• Tasks (which might be thought of as chores) are carried out enthusiastically – such as cleaning up after the animals.
  • Adults’ and children’s body language speaks of self-regulation and confidence – even in complex or fast movements such as mounting the aerial runway.
  • Facial expressions and tone of voice indicate delight in being free to roam outdoors, with friends, in nature.
  • Experiencing change feeds children’s curiosity and adults show in word and deed that they value children’s interests.

Nature in all its variety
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Natural elements at Iijima include:

  • steep embankments with many different ways to move, including ropes, tyres, dirt steps, a timber tower, mud slides and mown paths
  • mounds and hillocks, planted with wild grasses and flowers, shrubs and berry bushes
  • mature evergreen and deciduous trees, several of which are perfect for small people to climb
  • crop-growing areas: vegetables were grown in formal beds, but berry bushes and cherry trees were dotted all over the setting
  • wildlife and animal hubs; domesticated animals include ducks, goats, chickens and rabbits. All have large enclosures, which children can enter (supervised by an adult). Indigenous wildlife thrives in the lush greenery, but bug hotels, nest and bat boxes and mini-habitats were also provided.
  • mud and digging areas. One area of the main play space had a covered digging space – a ‘sandpit’ of dirt. However, children were able to dig freely anywhere, and digging equipment was provided in several places.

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The benefits of nature play

Staff told us (via translators and a written survey) that playing in nature was important for their children, not least because many of them have no garden at home. They also said:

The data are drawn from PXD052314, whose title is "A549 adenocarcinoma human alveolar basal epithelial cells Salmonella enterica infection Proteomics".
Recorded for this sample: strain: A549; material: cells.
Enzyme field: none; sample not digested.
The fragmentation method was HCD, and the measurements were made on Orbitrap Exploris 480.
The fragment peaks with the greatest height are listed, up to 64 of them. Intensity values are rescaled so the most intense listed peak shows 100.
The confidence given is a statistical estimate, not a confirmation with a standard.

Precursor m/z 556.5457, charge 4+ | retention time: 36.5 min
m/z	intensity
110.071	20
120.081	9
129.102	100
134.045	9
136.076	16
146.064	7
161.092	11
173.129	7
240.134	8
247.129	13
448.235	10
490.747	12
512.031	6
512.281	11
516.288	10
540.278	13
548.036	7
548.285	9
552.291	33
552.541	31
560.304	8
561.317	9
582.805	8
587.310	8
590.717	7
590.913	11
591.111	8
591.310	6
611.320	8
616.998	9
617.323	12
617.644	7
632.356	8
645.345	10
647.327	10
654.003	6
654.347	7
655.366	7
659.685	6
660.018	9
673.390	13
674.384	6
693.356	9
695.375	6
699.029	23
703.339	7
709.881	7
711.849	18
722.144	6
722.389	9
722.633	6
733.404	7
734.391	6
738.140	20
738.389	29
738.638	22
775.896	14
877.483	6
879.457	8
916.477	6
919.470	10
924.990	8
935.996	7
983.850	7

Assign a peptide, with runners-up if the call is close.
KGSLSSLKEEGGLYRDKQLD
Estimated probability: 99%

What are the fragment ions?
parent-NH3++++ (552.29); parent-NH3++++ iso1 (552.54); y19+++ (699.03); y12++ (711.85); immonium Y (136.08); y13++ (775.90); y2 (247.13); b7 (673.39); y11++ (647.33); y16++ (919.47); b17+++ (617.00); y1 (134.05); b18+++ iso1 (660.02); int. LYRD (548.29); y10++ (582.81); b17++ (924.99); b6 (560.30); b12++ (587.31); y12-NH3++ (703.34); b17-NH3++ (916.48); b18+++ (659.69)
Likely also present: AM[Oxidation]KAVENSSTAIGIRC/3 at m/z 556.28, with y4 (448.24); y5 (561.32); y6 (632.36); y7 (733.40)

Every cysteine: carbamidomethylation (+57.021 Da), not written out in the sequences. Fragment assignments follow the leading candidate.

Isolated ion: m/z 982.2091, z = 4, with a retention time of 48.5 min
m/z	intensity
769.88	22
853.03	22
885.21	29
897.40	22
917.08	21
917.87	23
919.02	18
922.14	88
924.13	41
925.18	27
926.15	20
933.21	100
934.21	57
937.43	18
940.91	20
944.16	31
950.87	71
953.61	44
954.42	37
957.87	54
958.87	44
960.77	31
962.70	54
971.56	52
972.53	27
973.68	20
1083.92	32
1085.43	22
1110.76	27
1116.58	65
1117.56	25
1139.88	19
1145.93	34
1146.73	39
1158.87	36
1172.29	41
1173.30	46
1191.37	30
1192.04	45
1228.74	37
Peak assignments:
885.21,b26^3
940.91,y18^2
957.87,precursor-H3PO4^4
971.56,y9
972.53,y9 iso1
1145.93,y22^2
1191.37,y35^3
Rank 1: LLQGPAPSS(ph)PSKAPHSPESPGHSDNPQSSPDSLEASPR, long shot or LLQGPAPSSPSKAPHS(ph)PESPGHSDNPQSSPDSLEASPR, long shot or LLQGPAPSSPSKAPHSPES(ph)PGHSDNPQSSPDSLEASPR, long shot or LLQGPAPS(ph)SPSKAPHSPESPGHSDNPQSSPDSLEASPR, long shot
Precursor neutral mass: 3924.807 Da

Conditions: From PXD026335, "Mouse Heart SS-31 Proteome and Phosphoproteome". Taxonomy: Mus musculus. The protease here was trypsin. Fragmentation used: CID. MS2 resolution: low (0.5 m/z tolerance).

• playing in nature reduces illnesses and children’s immune systems become more resilient
  • physical strength and dexterity are increased, including the muscle groups that will lead to strong tripod grip
  • adults are more likely to ‘preserve the world’ for future generations if they learn to respect it as young children
  • nature play has well-being and stress reduction benefits
  • children have very little physical independence living in the city; it’s good that at Iijima, they are able to roam widely
  • real-life problem-solving helps children understand abstract concepts later
  • interacting with other children in self-chosen scenarios builds confidence and communication skills.

Nature play provides no ‘right answers’, so children have to try different approaches to reach a successful conclusion. An example is the setting’s disintegrating embankments, which make climbing downhill very challenging. Lots of children slip over on the way down; all of them pick themselves up and continue the journey. For Mr Watanabe, unstructured, self-chosen learning through play is the core offer at Iijima (indoors and out) and he has created a landscape that lends itself to adventure, challenge and curiosity.

About this series

After a whistle-stop tour of kindergartens in Yokohama in 2017, I was determined to return to delve deeper into the exhilarating outdoor play programmes I’d seen. As a member of the International School Grounds Alliance, I was able to use its 2018 conference as the opportunity to plan a detailed research and visit programme.

Supported by a generous grant from the Great Britain Sasakawa Foundation, my colleague Mary Jackson (pictured right)and I spent two weeks visiting schools and settings, talking to head teachers, parents, children, practitioners and designers, and observed hours of rich, challenging, physical outdoor play and learning.

Our visits were curated by landscape architect Dr Ko Senda, of Tsurumi Junior College. The professional backgrounds of Ko and his colleague Ryutu Otsubo (of Japan’s Playground Safety Network) helped us to investigate the theory and practicalities that enable such high-quality, risk-taking play to take place. In particular, we focused on how risk-taking outdoors can foster resilience in young children.

This series aims to share our findings with a view to helping UK settings plan new approaches to risk-taking outdoors.